Birds are also often banned because of the noise potential.
Can HOAs Make you get rid of Your Pets?
It’s unlikely that HOAs can flat out make you get rid of a pet, but if you violate the rules of animal ownership, they could take action. You could face a difficult decision between your pet or the neighborhood.
Probably one of the most common issues surrounding pets in HOA-governed neighborhoods is barking dogs. Your neighbors could get annoyed with this and complain. If this gets taken to the HOA, they can address the issue through board meetings and persuade you to re-home your dog or be fined.
Your cats deserve some fresh air without being put in danger. Thus, cat patios are great for balconies or to keep your pet contained in general.
However, homeowners’ associations often prefer aesthetics over practicality and can ban “catios” from a neighborhood. Your cats’ happiness and safety could be at risk if you aren’t allowed to install structures for their well-being.
10. Going Green – Forced or Denied
Whether you’re pro-environment on an activist level or think going green is a waste of time, homeowner’s associations can control the expression of your values.
Gardens and Composting
Growing a garden is not only rewarding but great for your health and the planet. If you’re passionate about gardening, it could be heartbreaking to find your community HOA shutting it down.
Homeowners associations can set regulations or bans on some, or all, kinds of gardens and compost bins. Often, HOAs’ reasoning for killing your fun is that they don’t like how your produce sanctuaries and compost look, an argument that is shallow compared to the benefits gardens bring.
For environmental goals, HOAs can require environmentally friendly lights (LEDs, motion-detecting, etc.) to be the only acceptable choice for your home.
If you don’t want to pay for pricey bulbs, you’ll lose even more autonomy over your home and money due to your HOAs’ rules.
11. No Option to Use Your Home as a Rental
The demand for rental properties and AirB&Bs is sky-high. Renting out a property allows you to earn income when you’re not staying there—a smart option for vacation homes.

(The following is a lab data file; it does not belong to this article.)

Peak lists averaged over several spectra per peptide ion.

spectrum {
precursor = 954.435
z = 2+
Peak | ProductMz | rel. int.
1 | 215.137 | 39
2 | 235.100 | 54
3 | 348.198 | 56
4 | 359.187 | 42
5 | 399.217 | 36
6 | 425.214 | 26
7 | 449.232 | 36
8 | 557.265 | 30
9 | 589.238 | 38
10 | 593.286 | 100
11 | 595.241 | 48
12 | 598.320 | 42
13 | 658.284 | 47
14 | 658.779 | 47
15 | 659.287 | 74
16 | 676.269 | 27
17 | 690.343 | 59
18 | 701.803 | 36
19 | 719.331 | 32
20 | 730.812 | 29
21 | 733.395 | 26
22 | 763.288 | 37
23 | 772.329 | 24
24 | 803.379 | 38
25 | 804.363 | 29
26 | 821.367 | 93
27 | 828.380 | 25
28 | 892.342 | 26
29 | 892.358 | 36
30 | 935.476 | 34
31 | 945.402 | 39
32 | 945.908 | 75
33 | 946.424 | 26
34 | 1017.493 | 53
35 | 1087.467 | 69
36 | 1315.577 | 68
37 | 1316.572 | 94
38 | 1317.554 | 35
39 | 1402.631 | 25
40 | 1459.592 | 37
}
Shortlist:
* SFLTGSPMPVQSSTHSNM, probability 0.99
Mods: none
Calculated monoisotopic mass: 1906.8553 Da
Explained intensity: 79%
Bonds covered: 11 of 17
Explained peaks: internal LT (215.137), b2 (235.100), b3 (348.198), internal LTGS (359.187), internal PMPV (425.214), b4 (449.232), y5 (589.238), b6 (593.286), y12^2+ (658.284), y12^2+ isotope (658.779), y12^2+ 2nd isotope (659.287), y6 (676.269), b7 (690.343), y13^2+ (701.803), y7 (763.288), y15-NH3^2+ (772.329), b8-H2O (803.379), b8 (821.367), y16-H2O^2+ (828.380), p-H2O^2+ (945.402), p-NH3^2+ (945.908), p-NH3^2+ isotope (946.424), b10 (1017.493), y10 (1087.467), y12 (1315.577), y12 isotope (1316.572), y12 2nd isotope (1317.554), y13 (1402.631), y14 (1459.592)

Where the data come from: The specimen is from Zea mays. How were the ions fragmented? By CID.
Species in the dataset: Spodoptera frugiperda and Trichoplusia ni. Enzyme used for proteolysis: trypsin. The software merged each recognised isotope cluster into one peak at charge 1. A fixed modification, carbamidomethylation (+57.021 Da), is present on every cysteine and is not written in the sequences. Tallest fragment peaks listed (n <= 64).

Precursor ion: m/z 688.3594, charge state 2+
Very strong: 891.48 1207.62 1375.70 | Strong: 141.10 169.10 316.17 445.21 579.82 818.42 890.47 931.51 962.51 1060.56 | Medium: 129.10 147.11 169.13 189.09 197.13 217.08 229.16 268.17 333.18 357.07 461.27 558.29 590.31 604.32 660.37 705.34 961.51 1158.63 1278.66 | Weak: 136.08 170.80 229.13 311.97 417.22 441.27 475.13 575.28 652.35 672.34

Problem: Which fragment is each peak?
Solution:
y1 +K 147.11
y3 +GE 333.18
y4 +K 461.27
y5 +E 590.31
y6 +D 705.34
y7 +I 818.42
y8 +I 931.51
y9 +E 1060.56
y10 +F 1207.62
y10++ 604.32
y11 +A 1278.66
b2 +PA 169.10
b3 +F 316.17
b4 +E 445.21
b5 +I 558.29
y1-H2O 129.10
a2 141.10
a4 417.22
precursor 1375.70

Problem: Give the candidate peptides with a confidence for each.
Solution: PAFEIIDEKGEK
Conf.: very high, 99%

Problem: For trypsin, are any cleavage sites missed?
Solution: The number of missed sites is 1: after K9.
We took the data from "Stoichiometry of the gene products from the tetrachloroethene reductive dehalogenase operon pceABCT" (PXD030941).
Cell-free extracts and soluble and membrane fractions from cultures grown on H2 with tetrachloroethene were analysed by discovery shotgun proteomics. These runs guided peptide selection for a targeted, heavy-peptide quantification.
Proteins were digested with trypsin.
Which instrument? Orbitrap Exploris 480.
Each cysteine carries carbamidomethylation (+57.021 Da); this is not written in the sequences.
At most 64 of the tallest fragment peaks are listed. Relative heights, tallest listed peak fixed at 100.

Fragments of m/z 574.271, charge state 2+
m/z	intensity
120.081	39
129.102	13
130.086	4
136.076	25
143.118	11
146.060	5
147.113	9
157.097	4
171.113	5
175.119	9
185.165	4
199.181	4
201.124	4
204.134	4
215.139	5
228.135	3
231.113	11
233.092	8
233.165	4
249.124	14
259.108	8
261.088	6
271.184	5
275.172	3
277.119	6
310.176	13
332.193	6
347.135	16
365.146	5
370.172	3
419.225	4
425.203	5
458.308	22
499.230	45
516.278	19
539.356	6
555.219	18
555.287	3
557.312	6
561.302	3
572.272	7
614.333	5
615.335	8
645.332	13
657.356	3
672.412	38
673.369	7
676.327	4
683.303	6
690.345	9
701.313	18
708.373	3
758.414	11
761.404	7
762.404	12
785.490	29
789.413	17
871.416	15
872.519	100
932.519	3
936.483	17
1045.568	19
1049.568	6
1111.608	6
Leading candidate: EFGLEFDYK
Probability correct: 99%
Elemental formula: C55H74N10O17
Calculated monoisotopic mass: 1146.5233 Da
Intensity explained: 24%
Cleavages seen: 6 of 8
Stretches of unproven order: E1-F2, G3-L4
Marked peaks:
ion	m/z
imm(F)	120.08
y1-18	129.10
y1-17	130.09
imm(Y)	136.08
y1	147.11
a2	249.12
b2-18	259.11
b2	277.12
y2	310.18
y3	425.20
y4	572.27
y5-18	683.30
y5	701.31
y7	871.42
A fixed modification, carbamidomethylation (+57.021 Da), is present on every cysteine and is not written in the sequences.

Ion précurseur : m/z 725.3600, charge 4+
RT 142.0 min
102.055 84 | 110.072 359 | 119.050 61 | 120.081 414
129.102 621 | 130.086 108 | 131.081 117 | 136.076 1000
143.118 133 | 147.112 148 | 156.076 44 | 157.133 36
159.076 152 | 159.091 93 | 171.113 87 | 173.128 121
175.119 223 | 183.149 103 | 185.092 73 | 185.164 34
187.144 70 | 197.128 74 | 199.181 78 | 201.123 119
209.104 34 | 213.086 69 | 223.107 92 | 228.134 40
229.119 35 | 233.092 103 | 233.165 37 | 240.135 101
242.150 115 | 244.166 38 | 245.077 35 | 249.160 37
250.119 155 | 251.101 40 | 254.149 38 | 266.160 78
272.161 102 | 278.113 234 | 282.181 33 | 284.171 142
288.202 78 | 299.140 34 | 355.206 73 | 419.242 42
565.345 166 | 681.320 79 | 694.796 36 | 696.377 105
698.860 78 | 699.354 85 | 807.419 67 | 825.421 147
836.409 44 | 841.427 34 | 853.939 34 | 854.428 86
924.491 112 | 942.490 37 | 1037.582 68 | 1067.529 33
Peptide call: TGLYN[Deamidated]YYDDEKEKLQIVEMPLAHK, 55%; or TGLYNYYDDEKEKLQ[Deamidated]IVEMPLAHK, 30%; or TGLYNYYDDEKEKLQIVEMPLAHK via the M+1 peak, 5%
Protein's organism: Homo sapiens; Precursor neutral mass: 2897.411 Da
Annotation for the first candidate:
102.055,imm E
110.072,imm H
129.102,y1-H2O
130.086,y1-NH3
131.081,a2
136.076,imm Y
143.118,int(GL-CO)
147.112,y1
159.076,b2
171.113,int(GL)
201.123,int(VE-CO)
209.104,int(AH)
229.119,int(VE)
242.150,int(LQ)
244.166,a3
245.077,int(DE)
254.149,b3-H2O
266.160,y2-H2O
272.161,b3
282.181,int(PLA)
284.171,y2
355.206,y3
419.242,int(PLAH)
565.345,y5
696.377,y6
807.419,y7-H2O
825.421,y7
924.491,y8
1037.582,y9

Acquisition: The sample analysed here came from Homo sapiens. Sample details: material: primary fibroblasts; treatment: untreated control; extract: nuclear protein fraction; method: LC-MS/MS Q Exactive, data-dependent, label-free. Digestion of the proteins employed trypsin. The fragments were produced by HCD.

If you purchase a property you plan to rent out and aren’t aware of the rules set by the HOA you’re in for many inconveniences. Rental properties could be forbidden in the community.
An HOA that does allow rental properties usually won’t allow you to handle it without their involvement. The majority will want access to the lease and will make you and the renter sign off on the rules.
Furthermore, even if you’re not living on the property, you won’t be an exception to the hefty fees demanded by the HOA. You could include some of these in the rent amount, of course, but it is yet another factor to weigh and decide on.
If you want to let your property out as a vacation rental because you only live in it part of the year, then you would be able to earn some extra income from this, and you would be able to deduct a portion of the HOA fees from your tax. However, HOAs are very strict and controlling when it comes to vacation rentals or air B&Bs.
12. All the Politics and Pettiness
Your HOA can develop a personal vendetta against you and make your life miserable in a completely legal way. If you have offended someone in the HOA or on the board, you may find your every step closely watched and any minor infringement or violation being punished to the full extent of the by-law.